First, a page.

Monday, February 2, 2009

Rabbit Report

I spent the warmest weekend in months huddled under blankets, aching, coughing, shaking, shivering, sleeping. When awake, I amused myself watching a couple squirrels eating the sunflower seeds I'd tossed out for them.

Hadn't seen any sign of my rabbit neighbor in a few weeks and wasn't sure if this was only because of a lack of fresh snow and a crusty surface, or if this one had also met his fate like the lovely coated predecessor I found dead on a sidewalk a couple blocks away. Wild rabbits have a short lifespan, averaging only a year or so because of a large number of predators, including people and their automobiles in this neighborhood.

I climbed the short hill, sinking deep in the snow, and took a look at the entrance way this morning. The lovely mine entrance I wrote about in December has been covered by snow since then, and now there's a proverbial rabbit hole going straight down through the snow. I didn't stand completely above it for fear of collapsing the entire snow cover but I could see one footprint near the hole although it seemed fairly old and frozen. So I'm still not sure if my neighbor's around.

Presumably the chipmunk I saw also going into a hole there after gathering chokecherries in the trees last fall is still enjoying semi-hibernation. One wonders what kind of neighbors they make.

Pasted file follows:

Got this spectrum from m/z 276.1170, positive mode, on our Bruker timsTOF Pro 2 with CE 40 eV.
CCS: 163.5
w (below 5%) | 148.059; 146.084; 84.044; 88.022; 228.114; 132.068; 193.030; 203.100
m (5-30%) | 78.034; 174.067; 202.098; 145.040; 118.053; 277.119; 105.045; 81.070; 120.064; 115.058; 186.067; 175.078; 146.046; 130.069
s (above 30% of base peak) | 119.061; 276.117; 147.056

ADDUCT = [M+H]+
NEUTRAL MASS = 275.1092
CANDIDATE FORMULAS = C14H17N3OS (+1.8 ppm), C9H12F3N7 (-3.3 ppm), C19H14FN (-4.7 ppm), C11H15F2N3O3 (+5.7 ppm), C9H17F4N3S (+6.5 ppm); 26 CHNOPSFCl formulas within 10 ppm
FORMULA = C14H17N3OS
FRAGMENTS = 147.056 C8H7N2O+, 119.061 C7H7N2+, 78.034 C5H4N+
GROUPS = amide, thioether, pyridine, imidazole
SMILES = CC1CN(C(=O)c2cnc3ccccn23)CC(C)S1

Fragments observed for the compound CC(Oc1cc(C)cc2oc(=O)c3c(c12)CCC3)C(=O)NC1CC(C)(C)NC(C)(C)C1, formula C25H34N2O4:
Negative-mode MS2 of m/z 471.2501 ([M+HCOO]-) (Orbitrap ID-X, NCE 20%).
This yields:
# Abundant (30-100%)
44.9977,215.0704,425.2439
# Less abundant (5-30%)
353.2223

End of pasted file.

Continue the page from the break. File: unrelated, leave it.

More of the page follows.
A friend of mine made a video about rabbits in another part of Duluth which you can watch here.

1 comment:

Northland said...

When I watched the video, it reminded me of John B., in Eagle, on the upper Yukon. John had some multi-colored domesticated rabbits which he let run on his little homestead. They were unfit to live on their own in the wild, just like the rabbits of Park Point. Only through the beneficence of humans do they have life.Raptors would pick them off if they strayed from the berry bushes around his house and out buildings. One day there was a goshawk that flew a distressed flight through the woods near our cabin, down to ground. I went over to it and saw that she was injured. I left her there, feeling akin to Robinson Jeffers when he wrote "Hurt Hawks." She didn't live to fly again, brought down by John's bullet. The rabbits still thrive at John's place, like the Park Point domestic bunnies; a tribute to man's anthropocentric playing stupid god of an unnatural order.